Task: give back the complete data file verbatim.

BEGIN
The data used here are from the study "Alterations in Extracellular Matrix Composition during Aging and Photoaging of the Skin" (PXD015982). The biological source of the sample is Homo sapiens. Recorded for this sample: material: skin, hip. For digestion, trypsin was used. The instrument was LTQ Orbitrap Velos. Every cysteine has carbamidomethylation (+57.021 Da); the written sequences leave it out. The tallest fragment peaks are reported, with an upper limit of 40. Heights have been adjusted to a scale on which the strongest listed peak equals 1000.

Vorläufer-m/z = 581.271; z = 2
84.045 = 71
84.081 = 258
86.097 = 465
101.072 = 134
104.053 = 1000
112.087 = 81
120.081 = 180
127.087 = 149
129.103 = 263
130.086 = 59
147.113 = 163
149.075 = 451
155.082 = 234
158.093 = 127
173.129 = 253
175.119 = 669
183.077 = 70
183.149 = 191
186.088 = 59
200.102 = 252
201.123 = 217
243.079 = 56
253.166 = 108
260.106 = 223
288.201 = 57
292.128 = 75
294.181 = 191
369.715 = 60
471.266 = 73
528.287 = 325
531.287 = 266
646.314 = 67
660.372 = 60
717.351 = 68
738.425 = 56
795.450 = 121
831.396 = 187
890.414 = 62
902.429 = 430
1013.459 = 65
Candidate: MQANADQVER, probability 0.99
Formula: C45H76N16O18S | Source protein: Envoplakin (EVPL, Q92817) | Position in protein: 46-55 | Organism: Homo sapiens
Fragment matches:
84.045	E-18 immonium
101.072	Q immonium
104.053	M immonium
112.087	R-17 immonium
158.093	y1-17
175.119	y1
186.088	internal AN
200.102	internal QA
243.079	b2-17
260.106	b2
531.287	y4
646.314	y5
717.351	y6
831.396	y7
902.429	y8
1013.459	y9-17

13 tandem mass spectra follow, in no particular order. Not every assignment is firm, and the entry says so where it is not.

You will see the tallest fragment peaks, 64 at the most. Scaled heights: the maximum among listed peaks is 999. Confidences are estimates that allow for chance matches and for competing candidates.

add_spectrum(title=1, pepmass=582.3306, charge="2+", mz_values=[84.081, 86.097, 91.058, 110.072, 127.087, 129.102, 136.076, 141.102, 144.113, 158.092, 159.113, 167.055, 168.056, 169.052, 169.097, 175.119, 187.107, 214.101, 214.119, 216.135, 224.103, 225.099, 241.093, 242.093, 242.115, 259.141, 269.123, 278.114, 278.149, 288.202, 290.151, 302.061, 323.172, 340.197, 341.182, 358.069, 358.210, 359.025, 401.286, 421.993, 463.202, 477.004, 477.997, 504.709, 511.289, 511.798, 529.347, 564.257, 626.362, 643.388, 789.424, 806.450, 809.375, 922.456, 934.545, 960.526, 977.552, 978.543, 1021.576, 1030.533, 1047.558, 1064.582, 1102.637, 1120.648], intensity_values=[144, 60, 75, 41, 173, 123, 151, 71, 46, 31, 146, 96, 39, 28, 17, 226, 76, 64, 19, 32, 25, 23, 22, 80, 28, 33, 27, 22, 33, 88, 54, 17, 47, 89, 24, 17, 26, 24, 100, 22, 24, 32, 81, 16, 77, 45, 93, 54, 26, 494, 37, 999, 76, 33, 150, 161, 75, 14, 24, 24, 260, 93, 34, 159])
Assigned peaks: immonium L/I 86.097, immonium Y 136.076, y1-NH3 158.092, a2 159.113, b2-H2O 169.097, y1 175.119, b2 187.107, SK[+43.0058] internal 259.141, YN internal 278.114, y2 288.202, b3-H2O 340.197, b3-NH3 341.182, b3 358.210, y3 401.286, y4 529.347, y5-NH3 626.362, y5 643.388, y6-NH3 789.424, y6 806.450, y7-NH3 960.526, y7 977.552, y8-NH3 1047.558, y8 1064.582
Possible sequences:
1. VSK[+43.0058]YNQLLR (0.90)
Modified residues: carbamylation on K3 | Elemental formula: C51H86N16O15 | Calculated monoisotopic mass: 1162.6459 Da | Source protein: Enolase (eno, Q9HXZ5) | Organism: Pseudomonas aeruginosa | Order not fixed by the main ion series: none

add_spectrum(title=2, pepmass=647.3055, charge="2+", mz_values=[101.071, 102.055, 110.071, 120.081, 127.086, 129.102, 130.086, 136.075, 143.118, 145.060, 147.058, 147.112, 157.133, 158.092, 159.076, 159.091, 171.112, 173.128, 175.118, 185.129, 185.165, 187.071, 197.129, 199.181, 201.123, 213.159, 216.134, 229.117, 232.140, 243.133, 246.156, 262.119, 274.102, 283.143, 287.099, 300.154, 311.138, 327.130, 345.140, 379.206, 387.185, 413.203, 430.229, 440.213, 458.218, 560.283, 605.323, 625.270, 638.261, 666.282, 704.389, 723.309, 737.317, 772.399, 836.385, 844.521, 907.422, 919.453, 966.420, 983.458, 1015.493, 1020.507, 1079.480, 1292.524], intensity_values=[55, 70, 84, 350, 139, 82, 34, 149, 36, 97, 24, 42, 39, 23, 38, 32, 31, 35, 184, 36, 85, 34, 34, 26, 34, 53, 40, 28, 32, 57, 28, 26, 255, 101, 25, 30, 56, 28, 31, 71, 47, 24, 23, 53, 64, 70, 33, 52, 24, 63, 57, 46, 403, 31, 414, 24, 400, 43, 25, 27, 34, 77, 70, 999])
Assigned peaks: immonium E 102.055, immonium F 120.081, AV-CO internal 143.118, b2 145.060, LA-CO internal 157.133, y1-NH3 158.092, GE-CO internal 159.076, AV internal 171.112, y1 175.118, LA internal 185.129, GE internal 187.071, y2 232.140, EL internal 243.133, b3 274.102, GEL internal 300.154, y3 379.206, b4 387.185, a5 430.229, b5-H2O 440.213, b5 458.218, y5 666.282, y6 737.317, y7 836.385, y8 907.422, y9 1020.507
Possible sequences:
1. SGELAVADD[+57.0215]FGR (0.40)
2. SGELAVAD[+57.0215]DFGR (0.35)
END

The data used here are from the study "Alterations in Extracellular Matrix Composition during Aging and Photoaging of the Skin" (PXD015982). The biological source of the sample is Homo sapiens. Recorded for this sample: material: skin, hip. For digestion, trypsin was used. The instrument was LTQ Orbitrap Velos. Every cysteine has carbamidomethylation (+57.021 Da); the written sequences leave it out. The tallest fragment peaks are reported, with an upper limit of 40. Heights have been adjusted to a scale on which the strongest listed peak equals 1000.

Vorläufer-m/z = 581.271; z = 2
84.045 = 71
84.081 = 258
86.097 = 465
101.072 = 134
104.053 = 1000
112.087 = 81
120.081 = 180
127.087 = 149
129.103 = 263
130.086 = 59
147.113 = 163
149.075 = 451
155.082 = 234
158.093 = 127
173.129 = 253
175.119 = 669
183.077 = 70
183.149 = 191
186.088 = 59
200.102 = 252
201.123 = 217
243.079 = 56
253.166 = 108
260.106 = 223
288.201 = 57
292.128 = 75
294.181 = 191
369.715 = 60
471.266 = 73
528.287 = 325
531.287 = 266
646.314 = 67
660.372 = 60
717.351 = 68
738.425 = 56
795.450 = 121
831.396 = 187
890.414 = 62
902.429 = 430
1013.459 = 65
Candidate: MQANADQVER, probability 0.99
Formula: C45H76N16O18S | Source protein: Envoplakin (EVPL, Q92817) | Position in protein: 46-55 | Organism: Homo sapiens
Fragment matches:
84.045	E-18 immonium
101.072	Q immonium
104.053	M immonium
112.087	R-17 immonium
158.093	y1-17
175.119	y1
186.088	internal AN
200.102	internal QA
243.079	b2-17
260.106	b2
531.287	y4
646.314	y5
717.351	y6
831.396	y7
902.429	y8
1013.459	y9-17

13 tandem mass spectra follow, in no particular order. Not every assignment is firm, and the entry says so where it is not.

You will see the tallest fragment peaks, 64 at the most. Scaled heights: the maximum among listed peaks is 999. Confidences are estimates that allow for chance matches and for competing candidates.

add_spectrum(title=1, pepmass=582.3306, charge="2+", mz_values=[84.081, 86.097, 91.058, 110.072, 127.087, 129.102, 136.076, 141.102, 144.113, 158.092, 159.113, 167.055, 168.056, 169.052, 169.097, 175.119, 187.107, 214.101, 214.119, 216.135, 224.103, 225.099, 241.093, 242.093, 242.115, 259.141, 269.123, 278.114, 278.149, 288.202, 290.151, 302.061, 323.172, 340.197, 341.182, 358.069, 358.210, 359.025, 401.286, 421.993, 463.202, 477.004, 477.997, 504.709, 511.289, 511.798, 529.347, 564.257, 626.362, 643.388, 789.424, 806.450, 809.375, 922.456, 934.545, 960.526, 977.552, 978.543, 1021.576, 1030.533, 1047.558, 1064.582, 1102.637, 1120.648], intensity_values=[144, 60, 75, 41, 173, 123, 151, 71, 46, 31, 146, 96, 39, 28, 17, 226, 76, 64, 19, 32, 25, 23, 22, 80, 28, 33, 27, 22, 33, 88, 54, 17, 47, 89, 24, 17, 26, 24, 100, 22, 24, 32, 81, 16, 77, 45, 93, 54, 26, 494, 37, 999, 76, 33, 150, 161, 75, 14, 24, 24, 260, 93, 34, 159])
Assigned peaks: immonium L/I 86.097, immonium Y 136.076, y1-NH3 158.092, a2 159.113, b2-H2O 169.097, y1 175.119, b2 187.107, SK[+43.0058] internal 259.141, YN internal 278.114, y2 288.202, b3-H2O 340.197, b3-NH3 341.182, b3 358.210, y3 401.286, y4 529.347, y5-NH3 626.362, y5 643.388, y6-NH3 789.424, y6 806.450, y7-NH3 960.526, y7 977.552, y8-NH3 1047.558, y8 1064.582
Possible sequences:
1. VSK[+43.0058]YNQLLR (0.90)
Modified residues: carbamylation on K3 | Elemental formula: C51H86N16O15 | Calculated monoisotopic mass: 1162.6459 Da | Source protein: Enolase (eno, Q9HXZ5) | Organism: Pseudomonas aeruginosa | Order not fixed by the main ion series: none

add_spectrum(title=2, pepmass=647.3055, charge="2+", mz_values=[101.071, 102.055, 110.071, 120.081, 127.086, 129.102, 130.086, 136.075, 143.118, 145.060, 147.058, 147.112, 157.133, 158.092, 159.076, 159.091, 171.112, 173.128, 175.118, 185.129, 185.165, 187.071, 197.129, 199.181, 201.123, 213.159, 216.134, 229.117, 232.140, 243.133, 246.156, 262.119, 274.102, 283.143, 287.099, 300.154, 311.138, 327.130, 345.140, 379.206, 387.185, 413.203, 430.229, 440.213, 458.218, 560.283, 605.323, 625.270, 638.261, 666.282, 704.389, 723.309, 737.317, 772.399, 836.385, 844.521, 907.422, 919.453, 966.420, 983.458, 1015.493, 1020.507, 1079.480, 1292.524], intensity_values=[55, 70, 84, 350, 139, 82, 34, 149, 36, 97, 24, 42, 39, 23, 38, 32, 31, 35, 184, 36, 85, 34, 34, 26, 34, 53, 40, 28, 32, 57, 28, 26, 255, 101, 25, 30, 56, 28, 31, 71, 47, 24, 23, 53, 64, 70, 33, 52, 24, 63, 57, 46, 403, 31, 414, 24, 400, 43, 25, 27, 34, 77, 70, 999])
Assigned peaks: immonium E 102.055, immonium F 120.081, AV-CO internal 143.118, b2 145.060, LA-CO internal 157.133, y1-NH3 158.092, GE-CO internal 159.076, AV internal 171.112, y1 175.118, LA internal 185.129, GE internal 187.071, y2 232.140, EL internal 243.133, b3 274.102, GEL internal 300.154, y3 379.206, b4 387.185, a5 430.229, b5-H2O 440.213, b5 458.218, y5 666.282, y6 737.317, y7 836.385, y8 907.422, y9 1020.507
Possible sequences:
1. SGELAVADD[+57.0215]FGR (0.40)
2. SGELAVAD[+57.0215]DFGR (0.35)